How a dance born in American ghettos has trickled down to India is a story in democratisation. Nikhil Kumar, a Class IX student of Sarvodya Co-ed Senior Secondary School, lives in Humayunpur, a congested south Delhi colony. His father is a driver, and his mother a housewife. A friend introduced him to B-boying and after watching a number of videos on YouTube, Nikhil realised he did not need a mentor. He formed a crew with his friends and called it B-boys Agnastik Crew. “Hum fees nahi de sakte hai lekin apne bal pe itna aage aaye hai (We can’t pay fees, but we’ve come so far on our own),” he says. Their English may not be polished, but they know the hip-hop numbers they dance to by heart. “James Brown, J Rock, Lil B and Black Eyed Peas are our favourites,” says Ranjan, the all-rounder of Agnastik, who excels at flares, a B-boying power move hard to master. The crew recently performed at India Habitat Centre and were paid Rs 50,000. They bought B-boying mats, phones for two members who couldn’t afford one earlier and divided the rest of the money. “We are no less talented and we want to prove this, especially to the foreigners,” says Nikhil.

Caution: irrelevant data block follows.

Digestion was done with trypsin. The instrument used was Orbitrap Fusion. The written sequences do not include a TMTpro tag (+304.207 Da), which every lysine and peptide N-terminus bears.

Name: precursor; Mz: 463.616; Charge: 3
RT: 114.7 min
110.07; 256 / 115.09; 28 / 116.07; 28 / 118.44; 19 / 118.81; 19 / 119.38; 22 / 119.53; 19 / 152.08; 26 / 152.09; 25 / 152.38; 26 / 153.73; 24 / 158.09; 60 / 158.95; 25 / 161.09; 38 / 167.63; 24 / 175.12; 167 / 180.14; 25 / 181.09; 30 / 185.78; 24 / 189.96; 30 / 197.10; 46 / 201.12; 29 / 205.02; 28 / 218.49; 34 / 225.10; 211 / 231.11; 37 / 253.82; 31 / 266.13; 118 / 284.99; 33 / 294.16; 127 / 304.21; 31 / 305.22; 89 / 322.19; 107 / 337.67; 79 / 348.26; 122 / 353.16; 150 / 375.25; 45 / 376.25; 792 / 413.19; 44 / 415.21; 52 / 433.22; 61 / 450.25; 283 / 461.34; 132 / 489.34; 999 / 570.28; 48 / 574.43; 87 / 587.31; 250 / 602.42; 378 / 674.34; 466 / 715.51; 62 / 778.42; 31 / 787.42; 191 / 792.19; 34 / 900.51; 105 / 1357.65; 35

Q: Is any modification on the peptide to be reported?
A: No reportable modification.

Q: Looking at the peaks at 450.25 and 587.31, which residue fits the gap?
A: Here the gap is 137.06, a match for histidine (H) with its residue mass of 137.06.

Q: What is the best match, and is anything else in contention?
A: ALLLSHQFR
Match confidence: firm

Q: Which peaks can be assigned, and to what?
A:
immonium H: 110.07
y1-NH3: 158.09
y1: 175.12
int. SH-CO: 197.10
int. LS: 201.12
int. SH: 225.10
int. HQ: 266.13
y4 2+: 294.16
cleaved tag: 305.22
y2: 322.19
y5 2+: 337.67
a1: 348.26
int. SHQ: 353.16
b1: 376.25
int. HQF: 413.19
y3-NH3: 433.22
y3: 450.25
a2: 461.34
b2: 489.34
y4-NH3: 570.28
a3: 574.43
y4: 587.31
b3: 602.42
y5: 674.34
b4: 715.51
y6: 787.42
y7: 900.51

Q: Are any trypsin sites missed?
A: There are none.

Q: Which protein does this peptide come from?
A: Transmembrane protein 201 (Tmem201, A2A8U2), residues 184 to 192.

The boys depend on the internet to watch their favourite crews and B-boys from across the world — Cloud, Cico, Last For 1 and Extreme Crew. A friend’s cyber cafe in Safdarjung Enclave is their music station —when not studying or dancing, they all go there and watch videos. A few months ago, they downloaded a Virtual DJ software to help them mix their own music.

While exposure to the internet, and dreams of performing in reality shows such as Dance India Dance draw them to B-boying, it is also a way to stay away from the streets. Netrapal Singh aka ‘He ra’, India’s most well-known B-boy, started Tiny Drops Hip Hop Centre in Dharavi three years ago and opened a branch in Delhi’s Khirkee Extension a year ago. “I’m not a dance teacher, I am their buddy and mentor. They are on the streets and meet all kinds of people. I try and steer them away. I make them choose between their passion and the bad influences outside,” he says.

Tiny Drops has been lent a room by the Khoj Art Foundation, a Delhi-based arts organisation, where the young men practise their dance every evening. Some just come and hang out, they dress the part but don’t dance. Others sit in a corner, bobbing their head to the music and do graffiti. They all have a story to share. Some don’t have a family apart from friends, others have abusive parents, while some are first-generation Delhi migrants. “It’s very democratic here. The children manage the finances. The Mumbai centre is now being handled by a student,” says He ra. He remembers the reaction of the children’s parents when he organised the first Park Jam with a DJ. “They couldn’t believe their children were the centre of attention and were amazed,” he says.